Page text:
Using all parts of produce helps avoid food waste

Using all parts of produce helps avoid food waste

Using all parts of produce helps avoid food waste
With vegetables like chard, add the tougher stems and leaves to a soup.

CONCORD, CA — In the United States, people throw away almost 40 percent of edible food products every day.

Wasted food is the single largest category of material placed in municipal landfills and represents food that could have helped feed families in need. Americans throw out almost $165 billion in food each year.

Each of us can help avoid such waste by trying to use every bit of our fruits and vegetables, from root to stem. According to the Environmental Protection Agency, “practicing food sustainability and reducing waste can help businesses and consumers save money, provide a bridge in our communities for those who do not have enough to eat and conserve resources for future generations.”

It’s not just using every part of the produce we buy; it’s also properly storing it once you get it home. When you throw away produce that’s “gone bad,” you are tossing your hard-earned money down the drain.

Food storage tips

Here are some tips for buying and storing fresh fruits and vegetables:

  • Don’t buy more than you think you’ll use. If you do, make jam or pickles, freeze them or add them to a casserole.
  • Buy produce a couple of times a week because fresh tastes better.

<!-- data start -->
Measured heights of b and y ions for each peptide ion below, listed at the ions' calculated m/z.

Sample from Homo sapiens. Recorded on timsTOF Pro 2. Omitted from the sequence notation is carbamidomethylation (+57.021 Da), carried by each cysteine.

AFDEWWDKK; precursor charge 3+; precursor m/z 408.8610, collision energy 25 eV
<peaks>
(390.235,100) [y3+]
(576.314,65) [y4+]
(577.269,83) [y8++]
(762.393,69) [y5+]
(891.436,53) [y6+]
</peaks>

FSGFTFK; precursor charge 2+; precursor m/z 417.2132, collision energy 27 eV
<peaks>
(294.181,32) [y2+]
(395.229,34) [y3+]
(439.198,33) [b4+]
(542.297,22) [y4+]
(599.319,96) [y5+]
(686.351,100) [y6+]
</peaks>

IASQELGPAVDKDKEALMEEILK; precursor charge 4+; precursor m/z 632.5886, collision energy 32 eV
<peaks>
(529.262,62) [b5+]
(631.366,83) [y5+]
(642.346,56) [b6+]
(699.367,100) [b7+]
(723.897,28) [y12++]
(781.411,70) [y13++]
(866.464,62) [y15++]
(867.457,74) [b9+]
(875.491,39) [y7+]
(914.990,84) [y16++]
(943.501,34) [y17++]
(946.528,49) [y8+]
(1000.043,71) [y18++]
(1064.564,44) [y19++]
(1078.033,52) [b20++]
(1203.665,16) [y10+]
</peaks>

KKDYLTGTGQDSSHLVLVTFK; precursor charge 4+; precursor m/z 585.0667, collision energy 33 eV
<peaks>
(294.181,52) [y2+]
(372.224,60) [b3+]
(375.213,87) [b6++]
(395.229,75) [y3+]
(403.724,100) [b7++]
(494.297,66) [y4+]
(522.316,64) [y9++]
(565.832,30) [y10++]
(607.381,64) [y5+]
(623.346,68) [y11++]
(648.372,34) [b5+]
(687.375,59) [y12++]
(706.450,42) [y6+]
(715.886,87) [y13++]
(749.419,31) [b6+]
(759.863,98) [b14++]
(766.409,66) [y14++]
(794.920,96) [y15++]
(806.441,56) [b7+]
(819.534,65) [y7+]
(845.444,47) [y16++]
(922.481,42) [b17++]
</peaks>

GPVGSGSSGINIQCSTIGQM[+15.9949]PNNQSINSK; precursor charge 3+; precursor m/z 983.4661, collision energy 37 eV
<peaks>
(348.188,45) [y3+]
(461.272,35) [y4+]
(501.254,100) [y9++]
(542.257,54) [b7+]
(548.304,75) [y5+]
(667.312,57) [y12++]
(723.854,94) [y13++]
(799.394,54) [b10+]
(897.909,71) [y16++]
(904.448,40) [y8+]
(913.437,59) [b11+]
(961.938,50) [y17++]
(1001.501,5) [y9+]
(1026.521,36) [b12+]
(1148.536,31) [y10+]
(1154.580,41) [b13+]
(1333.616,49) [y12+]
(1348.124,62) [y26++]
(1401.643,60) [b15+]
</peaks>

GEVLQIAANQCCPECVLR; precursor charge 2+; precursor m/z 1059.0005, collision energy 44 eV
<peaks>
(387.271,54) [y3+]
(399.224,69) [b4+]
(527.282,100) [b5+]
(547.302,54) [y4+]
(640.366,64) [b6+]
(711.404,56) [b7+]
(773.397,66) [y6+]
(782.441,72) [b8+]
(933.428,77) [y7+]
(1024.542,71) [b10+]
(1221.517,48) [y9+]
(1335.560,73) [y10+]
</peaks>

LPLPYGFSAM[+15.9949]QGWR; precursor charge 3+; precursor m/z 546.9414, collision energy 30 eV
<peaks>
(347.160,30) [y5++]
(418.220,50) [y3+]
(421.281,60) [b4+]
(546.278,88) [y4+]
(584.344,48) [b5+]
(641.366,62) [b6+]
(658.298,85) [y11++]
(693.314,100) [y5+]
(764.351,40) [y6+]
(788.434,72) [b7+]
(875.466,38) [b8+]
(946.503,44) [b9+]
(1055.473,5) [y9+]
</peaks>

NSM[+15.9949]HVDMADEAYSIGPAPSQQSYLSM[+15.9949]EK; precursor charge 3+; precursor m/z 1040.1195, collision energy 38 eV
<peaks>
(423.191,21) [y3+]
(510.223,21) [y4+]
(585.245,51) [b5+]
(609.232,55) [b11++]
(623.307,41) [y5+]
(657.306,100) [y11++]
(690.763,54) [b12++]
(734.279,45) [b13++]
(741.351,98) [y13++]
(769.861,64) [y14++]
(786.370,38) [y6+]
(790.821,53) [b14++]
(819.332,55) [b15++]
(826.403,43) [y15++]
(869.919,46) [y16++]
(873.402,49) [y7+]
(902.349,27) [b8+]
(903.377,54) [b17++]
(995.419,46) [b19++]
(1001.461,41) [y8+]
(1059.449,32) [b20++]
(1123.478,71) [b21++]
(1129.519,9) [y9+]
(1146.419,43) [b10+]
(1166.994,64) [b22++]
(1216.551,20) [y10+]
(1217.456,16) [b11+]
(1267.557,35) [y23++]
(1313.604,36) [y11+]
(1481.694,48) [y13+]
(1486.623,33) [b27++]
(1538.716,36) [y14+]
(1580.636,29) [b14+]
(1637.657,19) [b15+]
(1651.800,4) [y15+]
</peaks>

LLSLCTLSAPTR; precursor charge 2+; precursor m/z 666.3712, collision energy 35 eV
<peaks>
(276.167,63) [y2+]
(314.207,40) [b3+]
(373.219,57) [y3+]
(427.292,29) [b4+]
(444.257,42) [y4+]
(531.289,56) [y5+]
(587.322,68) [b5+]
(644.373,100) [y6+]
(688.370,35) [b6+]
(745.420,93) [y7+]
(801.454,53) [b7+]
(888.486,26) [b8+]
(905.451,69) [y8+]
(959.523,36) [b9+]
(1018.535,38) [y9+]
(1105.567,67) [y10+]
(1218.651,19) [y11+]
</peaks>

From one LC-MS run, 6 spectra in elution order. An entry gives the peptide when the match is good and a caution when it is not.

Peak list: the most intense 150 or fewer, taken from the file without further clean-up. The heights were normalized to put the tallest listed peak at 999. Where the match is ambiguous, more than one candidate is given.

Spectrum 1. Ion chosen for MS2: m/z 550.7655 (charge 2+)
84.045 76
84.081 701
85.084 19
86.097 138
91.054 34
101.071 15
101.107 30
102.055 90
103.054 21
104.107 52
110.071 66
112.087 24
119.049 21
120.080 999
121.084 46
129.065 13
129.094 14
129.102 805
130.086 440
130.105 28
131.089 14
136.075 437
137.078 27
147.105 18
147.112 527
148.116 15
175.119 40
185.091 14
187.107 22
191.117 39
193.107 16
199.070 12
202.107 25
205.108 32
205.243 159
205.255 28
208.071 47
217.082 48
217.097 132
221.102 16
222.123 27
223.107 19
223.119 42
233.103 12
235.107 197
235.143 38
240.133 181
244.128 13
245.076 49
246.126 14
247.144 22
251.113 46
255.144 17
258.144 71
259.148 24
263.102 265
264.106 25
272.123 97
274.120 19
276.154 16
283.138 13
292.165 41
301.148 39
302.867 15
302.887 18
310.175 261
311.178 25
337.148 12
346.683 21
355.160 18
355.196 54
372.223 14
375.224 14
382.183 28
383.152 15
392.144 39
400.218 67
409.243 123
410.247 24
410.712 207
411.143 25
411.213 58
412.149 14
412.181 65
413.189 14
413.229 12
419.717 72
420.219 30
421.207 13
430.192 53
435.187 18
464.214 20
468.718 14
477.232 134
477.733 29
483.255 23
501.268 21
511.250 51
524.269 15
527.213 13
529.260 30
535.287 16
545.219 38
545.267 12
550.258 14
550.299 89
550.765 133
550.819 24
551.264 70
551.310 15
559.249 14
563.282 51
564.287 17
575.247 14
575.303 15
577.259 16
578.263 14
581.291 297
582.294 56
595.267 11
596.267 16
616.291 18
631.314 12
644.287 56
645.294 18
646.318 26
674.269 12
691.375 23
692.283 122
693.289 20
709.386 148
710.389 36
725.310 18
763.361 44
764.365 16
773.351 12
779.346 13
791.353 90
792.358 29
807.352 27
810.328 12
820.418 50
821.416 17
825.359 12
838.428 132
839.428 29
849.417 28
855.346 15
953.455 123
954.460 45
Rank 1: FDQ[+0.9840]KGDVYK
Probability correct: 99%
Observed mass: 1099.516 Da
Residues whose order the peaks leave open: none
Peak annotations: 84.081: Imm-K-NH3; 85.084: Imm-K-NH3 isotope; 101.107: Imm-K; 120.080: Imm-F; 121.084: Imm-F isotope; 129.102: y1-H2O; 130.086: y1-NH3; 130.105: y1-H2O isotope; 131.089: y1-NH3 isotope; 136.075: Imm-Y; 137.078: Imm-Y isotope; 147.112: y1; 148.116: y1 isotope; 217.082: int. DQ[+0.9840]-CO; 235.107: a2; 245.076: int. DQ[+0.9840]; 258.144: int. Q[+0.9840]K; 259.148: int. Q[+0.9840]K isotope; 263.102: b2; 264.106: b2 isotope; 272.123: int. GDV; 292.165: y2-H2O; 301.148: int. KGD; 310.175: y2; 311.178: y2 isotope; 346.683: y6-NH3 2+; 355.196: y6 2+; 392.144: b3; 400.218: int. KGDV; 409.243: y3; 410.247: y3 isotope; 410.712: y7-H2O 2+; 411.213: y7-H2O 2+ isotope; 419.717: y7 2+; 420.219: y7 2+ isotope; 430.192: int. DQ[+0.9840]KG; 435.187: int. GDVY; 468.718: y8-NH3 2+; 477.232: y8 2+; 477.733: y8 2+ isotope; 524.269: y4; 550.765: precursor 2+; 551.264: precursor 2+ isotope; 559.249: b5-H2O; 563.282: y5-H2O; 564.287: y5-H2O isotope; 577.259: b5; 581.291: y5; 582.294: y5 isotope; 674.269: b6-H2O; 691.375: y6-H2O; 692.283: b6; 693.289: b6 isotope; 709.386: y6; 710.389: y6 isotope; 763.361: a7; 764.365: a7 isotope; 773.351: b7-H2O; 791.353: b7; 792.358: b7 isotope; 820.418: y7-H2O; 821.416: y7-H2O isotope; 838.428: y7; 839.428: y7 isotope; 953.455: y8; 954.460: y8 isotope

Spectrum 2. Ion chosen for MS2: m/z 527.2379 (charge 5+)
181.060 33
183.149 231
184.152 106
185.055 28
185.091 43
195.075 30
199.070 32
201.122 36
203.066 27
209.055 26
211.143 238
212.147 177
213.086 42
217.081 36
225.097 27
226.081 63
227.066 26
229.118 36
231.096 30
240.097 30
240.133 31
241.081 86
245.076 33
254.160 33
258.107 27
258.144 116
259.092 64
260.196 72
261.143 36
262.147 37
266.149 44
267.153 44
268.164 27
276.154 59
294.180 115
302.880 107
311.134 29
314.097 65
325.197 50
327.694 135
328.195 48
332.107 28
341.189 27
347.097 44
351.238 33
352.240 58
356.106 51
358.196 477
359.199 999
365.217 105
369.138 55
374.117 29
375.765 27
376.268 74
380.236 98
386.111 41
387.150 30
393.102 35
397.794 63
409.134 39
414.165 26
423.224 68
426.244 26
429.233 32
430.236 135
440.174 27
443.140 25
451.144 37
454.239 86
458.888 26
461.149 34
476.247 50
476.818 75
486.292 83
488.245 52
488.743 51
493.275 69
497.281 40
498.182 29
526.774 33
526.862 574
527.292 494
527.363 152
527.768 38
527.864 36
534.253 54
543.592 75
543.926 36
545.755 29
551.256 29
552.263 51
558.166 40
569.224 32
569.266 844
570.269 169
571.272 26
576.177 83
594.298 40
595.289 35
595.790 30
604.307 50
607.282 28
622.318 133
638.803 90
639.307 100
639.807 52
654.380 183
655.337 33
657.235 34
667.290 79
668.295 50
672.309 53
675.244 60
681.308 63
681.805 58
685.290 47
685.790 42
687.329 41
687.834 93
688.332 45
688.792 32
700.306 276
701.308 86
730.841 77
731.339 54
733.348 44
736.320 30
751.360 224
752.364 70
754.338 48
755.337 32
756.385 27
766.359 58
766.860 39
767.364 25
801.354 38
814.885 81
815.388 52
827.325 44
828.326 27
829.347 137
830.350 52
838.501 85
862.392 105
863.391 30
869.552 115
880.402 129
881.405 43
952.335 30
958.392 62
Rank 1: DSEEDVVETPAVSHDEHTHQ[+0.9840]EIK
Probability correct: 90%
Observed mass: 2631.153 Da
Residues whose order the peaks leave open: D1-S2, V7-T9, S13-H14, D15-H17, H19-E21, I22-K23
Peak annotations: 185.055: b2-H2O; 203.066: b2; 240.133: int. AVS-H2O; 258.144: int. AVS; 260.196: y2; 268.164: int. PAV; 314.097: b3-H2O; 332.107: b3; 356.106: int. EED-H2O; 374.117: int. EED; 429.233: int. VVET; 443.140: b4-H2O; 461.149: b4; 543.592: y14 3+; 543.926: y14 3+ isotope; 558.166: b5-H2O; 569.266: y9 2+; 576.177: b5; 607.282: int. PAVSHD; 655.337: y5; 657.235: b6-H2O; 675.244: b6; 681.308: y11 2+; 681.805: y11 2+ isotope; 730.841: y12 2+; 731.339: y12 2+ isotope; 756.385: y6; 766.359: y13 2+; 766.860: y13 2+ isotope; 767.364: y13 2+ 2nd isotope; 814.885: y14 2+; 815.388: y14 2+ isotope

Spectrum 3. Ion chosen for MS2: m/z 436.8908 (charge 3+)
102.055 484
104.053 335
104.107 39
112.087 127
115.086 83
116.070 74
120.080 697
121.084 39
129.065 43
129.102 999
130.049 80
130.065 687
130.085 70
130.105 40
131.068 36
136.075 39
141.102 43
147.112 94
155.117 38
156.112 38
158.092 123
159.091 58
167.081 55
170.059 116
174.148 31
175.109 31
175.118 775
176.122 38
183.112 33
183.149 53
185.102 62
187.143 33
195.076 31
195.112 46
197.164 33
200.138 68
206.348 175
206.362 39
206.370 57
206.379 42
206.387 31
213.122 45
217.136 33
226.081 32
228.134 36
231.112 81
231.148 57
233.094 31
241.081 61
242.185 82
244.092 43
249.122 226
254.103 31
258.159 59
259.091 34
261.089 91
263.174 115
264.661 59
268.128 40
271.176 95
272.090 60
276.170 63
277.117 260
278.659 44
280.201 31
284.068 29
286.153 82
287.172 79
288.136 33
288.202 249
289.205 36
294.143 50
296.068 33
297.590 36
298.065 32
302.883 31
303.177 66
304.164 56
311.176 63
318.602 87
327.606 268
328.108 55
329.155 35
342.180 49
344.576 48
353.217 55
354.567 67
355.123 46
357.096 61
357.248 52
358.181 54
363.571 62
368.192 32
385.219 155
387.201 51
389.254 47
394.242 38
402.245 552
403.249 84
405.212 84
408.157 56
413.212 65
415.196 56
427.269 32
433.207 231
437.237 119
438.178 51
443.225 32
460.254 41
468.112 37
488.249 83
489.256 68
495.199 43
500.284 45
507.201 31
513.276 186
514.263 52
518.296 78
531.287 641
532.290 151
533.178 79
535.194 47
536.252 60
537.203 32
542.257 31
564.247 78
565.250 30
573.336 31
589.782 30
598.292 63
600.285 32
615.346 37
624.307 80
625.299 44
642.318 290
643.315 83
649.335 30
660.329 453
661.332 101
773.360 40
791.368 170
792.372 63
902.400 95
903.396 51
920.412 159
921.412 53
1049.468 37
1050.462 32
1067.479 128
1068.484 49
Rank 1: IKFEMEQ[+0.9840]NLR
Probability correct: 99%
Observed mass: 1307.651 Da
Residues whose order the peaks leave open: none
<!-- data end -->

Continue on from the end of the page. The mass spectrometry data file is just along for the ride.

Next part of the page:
• Organize your refrigerator so you eat the most perishable produce first.
  • Store fruit and vegetables in separate bins. Certain fruits give off high levels of ethylene that can prematurely ripen and spoil surrounding vegetables.

From a culinary perspective, many produce parts add flavor and texture to a dish and can be delicious on their own.

Here are some ideas for bits and pieces of produce:

Don’t throw out the greens. Sauté tops and leaves of beets, turnips and carrots. Cook stems and leaves of broccoli, kale, chard, fennel fronds and fresh herbs.

Make a delicious vegetable broth using leftover vegetables.

Give plain water a boost with citrus rinds and strawberries (even the stems).

Citrus rinds can also be zested, candied or preserved.

Chop up celery leaves for added texture and fiber.

Add eggshells to your garden’s soil. Plants love the calcium carbonate.

Rescue wilting fresh herbs by adding vinegar or oil and using them in sauces, marinades and dressings. Or chop and freeze them in ice cube trays to use later.

Use overripe tomatoes for marinara, gazpacho or salsa.

Vegetable odds and ends can make wonderful soups.

Eat the skins with your potatoes. They’re full of fiber and flavor.

Once you’ve used everything you can, compost what’s left.

The best tip is to purchase produce from the farmers market, where it’s fresh-picked from the farm. You’ll save money in the long run and help the farmers.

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The Concord Farmers Market is open 9 a.m.-2 p.m. Tuesdays year-round at Todos Santos Plaza. Parking available in nearby structures and on the street. For more information, visit